Old man yells at Netflix, fears change

By Staff Writer Sawyer Pollitt.

As Netflix gains ground as a leading distributor of independent films, some higher ups in the industry are looking to bar Netflix exclusives from the Academy Awards. This is leading to questions regarding the changing landscape of the film industry today.

Recently Steven Spielberg came out against Netflix’s inclusion in the world of film saying “Once you commit to a television format, you’re a TV movie… You certainly, if it’s a good show, deserve an Emmy, but not an Oscar.” This has raised quite a lot of drama within the filmmaking world. Even the academy itself is divided on whether or not Netflix originals deserve to be put in the same camp as major motion pictures.

Spielberg went on to say, “I don’t believe films that are just given token qualifications in a couple of theaters for less than a week should qualify for the Academy Award nomination.” This comment is in regard to Netflix giving a number of their original films a limited theatrical release.

Many are claiming that this bias serves to bolster the position of a dying market. With the rise of in-home streaming services, less and less people are making the journey out to theaters to view movies. Netflix original films that are high quality in both production and content give consumers even more reason to forgo traditional viewing outlets in favor of sitting at home.

By denying Netflix access to the Academy Awards, Spielberg and others who share his view are delegitimizing the value of their content and is preserving the theater as a place where only big-budget, studio backed films can find success. This can shape public perception of movies that are only released on Netflix and can drive them toward traditional movie theaters when they want to watch something that is “critically acclaimed”.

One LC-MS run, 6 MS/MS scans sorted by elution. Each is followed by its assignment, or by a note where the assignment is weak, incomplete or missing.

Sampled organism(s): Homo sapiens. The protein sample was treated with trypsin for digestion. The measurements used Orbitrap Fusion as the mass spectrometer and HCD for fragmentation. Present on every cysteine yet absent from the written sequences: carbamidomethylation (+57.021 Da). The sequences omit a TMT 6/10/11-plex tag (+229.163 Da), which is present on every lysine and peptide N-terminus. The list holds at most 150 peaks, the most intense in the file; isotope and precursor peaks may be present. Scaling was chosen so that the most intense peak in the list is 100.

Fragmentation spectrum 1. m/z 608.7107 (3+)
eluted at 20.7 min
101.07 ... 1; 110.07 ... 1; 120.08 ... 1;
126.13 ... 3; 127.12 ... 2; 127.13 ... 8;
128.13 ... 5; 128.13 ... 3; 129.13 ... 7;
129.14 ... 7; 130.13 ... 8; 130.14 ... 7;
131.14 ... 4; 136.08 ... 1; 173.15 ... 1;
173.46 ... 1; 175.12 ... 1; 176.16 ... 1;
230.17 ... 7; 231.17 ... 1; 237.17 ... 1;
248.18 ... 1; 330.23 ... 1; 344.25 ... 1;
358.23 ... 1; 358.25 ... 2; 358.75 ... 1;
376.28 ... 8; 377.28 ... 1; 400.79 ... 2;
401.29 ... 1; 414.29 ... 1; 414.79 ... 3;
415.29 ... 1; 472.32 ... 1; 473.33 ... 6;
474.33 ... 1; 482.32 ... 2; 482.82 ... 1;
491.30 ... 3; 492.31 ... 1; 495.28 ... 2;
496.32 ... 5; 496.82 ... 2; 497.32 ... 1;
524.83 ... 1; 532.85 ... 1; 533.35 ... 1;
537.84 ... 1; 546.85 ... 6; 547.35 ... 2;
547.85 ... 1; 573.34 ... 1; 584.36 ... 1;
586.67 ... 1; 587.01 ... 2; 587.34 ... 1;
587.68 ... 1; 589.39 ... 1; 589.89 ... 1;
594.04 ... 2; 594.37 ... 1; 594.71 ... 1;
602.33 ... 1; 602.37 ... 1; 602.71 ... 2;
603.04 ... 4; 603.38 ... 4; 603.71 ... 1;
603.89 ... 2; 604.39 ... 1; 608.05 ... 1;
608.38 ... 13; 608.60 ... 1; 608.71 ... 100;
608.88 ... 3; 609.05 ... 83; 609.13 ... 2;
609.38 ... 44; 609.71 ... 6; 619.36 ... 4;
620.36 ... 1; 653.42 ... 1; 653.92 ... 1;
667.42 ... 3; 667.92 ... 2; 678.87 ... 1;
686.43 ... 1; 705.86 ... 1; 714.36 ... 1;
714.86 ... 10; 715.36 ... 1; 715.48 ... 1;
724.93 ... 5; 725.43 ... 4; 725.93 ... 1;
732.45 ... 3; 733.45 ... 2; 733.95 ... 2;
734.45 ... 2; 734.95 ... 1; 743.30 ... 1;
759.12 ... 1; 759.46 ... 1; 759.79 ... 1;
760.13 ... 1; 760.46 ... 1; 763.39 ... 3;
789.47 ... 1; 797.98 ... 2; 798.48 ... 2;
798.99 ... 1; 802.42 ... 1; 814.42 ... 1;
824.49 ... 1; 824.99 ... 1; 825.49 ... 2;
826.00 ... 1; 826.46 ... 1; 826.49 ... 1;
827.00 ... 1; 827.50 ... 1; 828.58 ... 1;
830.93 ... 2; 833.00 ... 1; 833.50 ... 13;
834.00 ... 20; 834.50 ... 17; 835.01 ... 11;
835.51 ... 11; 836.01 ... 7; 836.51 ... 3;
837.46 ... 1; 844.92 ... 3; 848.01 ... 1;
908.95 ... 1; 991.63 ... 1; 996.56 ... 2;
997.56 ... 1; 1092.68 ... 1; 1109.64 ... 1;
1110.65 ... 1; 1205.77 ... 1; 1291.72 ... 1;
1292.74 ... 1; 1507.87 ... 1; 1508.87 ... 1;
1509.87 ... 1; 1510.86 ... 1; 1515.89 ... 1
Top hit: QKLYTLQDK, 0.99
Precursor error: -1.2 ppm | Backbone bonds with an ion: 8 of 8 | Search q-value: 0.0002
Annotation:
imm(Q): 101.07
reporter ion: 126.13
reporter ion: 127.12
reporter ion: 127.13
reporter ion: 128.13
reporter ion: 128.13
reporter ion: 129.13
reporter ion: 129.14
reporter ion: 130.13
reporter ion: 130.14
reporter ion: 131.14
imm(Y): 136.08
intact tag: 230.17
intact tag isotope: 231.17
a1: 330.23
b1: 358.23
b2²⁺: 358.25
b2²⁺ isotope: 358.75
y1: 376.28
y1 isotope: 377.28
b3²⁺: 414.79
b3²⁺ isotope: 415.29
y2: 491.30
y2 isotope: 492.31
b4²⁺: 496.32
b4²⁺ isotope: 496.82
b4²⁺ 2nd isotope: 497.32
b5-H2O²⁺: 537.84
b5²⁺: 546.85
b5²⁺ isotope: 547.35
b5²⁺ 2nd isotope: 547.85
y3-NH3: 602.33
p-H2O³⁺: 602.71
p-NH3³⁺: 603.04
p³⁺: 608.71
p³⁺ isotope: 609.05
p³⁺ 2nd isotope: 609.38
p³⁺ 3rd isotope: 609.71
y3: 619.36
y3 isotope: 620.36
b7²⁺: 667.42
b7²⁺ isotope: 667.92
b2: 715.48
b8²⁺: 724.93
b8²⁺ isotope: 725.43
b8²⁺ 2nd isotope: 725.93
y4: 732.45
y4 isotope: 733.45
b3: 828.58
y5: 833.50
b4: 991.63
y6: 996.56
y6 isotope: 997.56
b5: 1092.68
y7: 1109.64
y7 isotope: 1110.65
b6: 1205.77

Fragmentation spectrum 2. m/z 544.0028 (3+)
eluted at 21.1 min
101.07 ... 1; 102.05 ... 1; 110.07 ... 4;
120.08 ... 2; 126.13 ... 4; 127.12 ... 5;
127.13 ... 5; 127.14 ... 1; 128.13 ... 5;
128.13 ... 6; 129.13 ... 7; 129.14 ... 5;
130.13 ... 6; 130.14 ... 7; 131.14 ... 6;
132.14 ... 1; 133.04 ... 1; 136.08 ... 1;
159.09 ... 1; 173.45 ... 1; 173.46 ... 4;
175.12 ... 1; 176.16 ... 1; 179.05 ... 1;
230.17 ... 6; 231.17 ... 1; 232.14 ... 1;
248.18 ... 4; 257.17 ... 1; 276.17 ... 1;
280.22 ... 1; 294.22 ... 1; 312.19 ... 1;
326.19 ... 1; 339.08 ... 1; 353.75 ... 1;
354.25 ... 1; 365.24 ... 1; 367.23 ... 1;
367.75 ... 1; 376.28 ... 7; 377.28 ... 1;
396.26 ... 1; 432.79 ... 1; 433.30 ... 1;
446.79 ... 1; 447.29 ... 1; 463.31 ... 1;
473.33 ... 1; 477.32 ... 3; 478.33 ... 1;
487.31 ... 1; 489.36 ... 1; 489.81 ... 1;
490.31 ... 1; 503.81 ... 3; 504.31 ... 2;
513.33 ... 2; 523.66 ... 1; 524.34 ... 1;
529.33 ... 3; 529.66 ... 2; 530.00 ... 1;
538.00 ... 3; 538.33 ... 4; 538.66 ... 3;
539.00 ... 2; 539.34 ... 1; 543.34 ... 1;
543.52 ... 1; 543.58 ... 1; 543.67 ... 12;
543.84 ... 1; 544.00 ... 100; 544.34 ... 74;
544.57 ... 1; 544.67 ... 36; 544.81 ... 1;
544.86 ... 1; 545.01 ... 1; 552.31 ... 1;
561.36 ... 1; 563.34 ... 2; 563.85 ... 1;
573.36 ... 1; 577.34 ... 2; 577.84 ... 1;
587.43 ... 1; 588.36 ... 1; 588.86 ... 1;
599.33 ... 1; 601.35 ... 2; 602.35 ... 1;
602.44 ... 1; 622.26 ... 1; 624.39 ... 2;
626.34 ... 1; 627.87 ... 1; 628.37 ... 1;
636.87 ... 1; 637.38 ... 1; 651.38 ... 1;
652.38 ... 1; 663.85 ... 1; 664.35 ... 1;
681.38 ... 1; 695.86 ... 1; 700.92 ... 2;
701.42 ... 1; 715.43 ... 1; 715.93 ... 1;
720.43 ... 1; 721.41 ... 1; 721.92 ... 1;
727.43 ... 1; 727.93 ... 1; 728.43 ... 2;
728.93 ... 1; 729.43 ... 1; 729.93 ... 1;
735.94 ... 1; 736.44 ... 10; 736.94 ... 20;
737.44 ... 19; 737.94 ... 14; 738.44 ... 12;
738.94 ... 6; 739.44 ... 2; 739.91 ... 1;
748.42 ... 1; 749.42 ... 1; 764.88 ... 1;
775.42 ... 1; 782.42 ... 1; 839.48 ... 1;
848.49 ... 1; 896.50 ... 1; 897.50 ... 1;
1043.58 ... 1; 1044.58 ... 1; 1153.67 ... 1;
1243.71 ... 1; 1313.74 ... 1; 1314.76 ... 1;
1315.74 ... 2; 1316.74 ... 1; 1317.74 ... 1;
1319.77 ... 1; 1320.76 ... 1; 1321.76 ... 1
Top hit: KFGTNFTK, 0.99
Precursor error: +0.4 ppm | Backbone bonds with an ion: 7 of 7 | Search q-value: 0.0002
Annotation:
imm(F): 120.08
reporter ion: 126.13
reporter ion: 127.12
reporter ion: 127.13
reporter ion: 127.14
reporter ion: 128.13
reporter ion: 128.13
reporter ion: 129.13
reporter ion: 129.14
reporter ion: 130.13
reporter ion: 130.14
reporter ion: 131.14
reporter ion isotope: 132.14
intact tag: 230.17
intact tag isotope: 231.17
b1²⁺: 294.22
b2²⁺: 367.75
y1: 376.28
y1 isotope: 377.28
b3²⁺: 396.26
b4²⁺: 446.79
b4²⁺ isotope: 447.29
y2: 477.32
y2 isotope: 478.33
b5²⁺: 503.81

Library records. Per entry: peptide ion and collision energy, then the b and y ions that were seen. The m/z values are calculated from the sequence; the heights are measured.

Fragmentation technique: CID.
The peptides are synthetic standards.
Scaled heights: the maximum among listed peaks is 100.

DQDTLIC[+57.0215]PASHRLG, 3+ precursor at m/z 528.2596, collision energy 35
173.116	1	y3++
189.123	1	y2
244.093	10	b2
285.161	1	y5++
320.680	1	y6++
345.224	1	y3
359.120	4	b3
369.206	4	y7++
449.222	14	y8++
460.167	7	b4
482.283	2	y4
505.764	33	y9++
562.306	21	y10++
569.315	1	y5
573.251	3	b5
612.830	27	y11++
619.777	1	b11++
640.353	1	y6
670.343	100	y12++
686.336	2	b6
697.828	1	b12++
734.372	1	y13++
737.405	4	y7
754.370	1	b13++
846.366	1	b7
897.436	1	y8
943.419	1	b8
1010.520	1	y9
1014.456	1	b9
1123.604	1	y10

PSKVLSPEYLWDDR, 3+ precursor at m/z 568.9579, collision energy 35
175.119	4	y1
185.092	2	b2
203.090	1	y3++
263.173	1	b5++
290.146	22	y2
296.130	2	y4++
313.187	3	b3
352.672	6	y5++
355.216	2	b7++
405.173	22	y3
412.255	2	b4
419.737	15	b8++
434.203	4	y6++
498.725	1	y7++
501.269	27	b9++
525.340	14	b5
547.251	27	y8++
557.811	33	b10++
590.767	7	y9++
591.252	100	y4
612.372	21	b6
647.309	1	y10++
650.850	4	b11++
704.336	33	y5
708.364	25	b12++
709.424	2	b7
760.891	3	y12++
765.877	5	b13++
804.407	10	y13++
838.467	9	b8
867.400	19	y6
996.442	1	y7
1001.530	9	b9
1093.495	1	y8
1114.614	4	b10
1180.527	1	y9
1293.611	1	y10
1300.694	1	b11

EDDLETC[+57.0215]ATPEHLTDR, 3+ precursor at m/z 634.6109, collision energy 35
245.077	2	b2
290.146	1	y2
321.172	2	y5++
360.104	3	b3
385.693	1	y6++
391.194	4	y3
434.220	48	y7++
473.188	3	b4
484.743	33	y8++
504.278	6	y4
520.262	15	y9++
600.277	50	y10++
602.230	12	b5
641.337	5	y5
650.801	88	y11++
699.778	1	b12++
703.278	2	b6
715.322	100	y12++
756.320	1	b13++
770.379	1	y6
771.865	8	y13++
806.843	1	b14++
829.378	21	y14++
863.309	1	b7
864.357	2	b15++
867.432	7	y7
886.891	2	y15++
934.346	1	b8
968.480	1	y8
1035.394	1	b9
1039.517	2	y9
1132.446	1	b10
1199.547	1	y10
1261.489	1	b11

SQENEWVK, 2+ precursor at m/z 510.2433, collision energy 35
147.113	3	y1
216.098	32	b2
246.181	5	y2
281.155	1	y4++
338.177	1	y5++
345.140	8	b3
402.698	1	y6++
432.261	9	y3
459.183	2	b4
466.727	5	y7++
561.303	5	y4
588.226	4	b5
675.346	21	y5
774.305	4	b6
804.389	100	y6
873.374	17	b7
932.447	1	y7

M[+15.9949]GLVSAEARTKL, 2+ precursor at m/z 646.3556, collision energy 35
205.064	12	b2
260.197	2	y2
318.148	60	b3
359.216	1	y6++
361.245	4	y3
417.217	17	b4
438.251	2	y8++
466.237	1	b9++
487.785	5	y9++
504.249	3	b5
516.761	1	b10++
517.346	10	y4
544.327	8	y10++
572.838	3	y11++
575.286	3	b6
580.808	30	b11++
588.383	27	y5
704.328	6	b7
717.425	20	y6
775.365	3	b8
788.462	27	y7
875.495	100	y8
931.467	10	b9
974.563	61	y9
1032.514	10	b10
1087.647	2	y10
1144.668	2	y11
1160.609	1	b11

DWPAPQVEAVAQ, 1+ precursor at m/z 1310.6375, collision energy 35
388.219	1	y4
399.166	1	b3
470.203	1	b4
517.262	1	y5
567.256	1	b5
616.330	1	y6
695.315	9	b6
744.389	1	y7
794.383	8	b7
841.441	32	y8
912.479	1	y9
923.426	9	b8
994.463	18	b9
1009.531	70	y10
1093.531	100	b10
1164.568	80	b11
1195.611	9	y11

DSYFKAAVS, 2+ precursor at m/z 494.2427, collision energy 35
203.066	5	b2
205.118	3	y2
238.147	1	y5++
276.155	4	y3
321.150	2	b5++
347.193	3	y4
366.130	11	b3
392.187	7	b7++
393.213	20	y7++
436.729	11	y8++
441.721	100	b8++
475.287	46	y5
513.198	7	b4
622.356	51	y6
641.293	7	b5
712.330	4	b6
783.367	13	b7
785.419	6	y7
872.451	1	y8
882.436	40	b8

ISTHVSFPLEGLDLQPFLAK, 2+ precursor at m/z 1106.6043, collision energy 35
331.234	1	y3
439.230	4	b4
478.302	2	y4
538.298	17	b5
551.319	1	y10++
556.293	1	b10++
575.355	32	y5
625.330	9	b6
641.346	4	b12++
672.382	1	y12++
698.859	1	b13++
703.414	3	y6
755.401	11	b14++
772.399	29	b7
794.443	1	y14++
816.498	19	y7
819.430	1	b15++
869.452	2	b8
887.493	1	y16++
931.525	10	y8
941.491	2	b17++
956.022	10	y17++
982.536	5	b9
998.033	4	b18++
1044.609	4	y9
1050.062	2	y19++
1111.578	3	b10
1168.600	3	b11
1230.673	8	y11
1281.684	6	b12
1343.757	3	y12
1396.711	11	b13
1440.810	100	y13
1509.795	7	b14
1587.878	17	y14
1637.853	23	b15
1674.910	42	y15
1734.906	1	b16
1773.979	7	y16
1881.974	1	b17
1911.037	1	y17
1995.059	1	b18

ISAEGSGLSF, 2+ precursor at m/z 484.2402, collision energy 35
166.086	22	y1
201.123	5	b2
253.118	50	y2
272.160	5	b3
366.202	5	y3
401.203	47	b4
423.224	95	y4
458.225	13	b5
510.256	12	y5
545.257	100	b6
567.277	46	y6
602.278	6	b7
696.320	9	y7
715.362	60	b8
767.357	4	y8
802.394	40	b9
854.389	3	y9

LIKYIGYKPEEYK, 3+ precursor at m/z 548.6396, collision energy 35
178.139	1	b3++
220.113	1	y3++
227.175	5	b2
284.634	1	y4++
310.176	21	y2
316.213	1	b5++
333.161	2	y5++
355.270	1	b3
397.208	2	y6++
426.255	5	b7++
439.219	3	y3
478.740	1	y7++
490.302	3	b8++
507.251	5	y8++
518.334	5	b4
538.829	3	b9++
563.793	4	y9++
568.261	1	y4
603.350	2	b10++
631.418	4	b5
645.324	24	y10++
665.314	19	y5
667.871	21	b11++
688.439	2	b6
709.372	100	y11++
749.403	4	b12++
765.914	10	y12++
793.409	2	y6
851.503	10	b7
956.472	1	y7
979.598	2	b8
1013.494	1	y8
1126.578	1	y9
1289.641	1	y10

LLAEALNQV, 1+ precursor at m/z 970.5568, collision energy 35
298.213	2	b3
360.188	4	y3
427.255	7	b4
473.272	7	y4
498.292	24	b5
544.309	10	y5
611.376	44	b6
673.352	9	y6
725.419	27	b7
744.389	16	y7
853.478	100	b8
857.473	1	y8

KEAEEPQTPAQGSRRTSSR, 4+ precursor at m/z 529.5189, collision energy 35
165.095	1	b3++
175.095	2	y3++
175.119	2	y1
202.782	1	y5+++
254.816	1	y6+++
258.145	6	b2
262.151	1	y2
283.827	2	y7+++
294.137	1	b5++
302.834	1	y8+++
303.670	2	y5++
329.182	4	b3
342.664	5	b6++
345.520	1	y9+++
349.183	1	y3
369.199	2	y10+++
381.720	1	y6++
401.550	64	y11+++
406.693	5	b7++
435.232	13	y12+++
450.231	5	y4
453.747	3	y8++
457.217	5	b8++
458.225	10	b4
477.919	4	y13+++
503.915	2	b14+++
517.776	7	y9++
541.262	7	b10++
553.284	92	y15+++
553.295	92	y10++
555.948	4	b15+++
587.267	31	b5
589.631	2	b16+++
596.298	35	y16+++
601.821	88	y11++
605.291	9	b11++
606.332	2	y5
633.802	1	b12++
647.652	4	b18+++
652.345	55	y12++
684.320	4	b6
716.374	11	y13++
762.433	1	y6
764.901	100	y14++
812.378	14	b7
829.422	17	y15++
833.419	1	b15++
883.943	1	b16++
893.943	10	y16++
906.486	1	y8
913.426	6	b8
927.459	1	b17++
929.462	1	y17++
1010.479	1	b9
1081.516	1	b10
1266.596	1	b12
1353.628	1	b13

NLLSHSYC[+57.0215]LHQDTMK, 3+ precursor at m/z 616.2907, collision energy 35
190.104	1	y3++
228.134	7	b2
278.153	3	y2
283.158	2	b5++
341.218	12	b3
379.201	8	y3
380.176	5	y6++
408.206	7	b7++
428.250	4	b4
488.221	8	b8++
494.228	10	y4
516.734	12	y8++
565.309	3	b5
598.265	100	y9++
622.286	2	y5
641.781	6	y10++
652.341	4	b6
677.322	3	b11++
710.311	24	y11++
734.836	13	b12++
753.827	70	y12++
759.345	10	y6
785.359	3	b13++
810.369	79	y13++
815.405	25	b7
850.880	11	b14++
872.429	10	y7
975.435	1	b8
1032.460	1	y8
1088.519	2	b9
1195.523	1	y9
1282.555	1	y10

Many in the Academy share this sentiment and disagree with Spielberg. They praise Netflix for their ability to provide a spotlight for independent film makers who would otherwise have a difficult time finding someone to produce their film. They think that a movie is a movie regardless of the platform on which it is released, and it deserves recognition if it is of high quality.

The current state of the film industry, as pointed out by director Joe Berlinger, is even proving that the niche that is being filled by Netflix is more needed than ever “More importantly, as traditional Hollywood continues to focus on big, blockbuster global event films and comic book sequels, the edgy adult-themed ‘indie’ dramas that until recently were a flourishing category of cinema are in danger of extinction.”

Others in the Academy see Netflix and other streaming services as the future of content delivery and of filmmaking. They think that in order to remain relevant in the face of shrinking ratings, the Academy needs to adapt to the times and recognize that the public has for a while now been transitioning to non-traditional forms of viewing movies.

Any attempt to stifle streaming services could be seen as an attempt to keep in place the power and prestige of Hollywood, only serving to further alienate established industry professionals like Steven Spielberg from the general public.

A general public who, more often than not, is only concerned with the quality of a movie. Not arbitrary rules made up by old men who are seeking to keep an emerging platform from gaining ground in an industry that is ruled by old money and old power.

No matter what decision is made regarding the inclusion of Netflix in the Academy Awards, one thing is for sure: Netflix isn’t going anywhere. If original movies that are able to make audiences happy, and more importantly continue to make money are still being made, the Netflix won’t be abandoning the indie film business any time soon.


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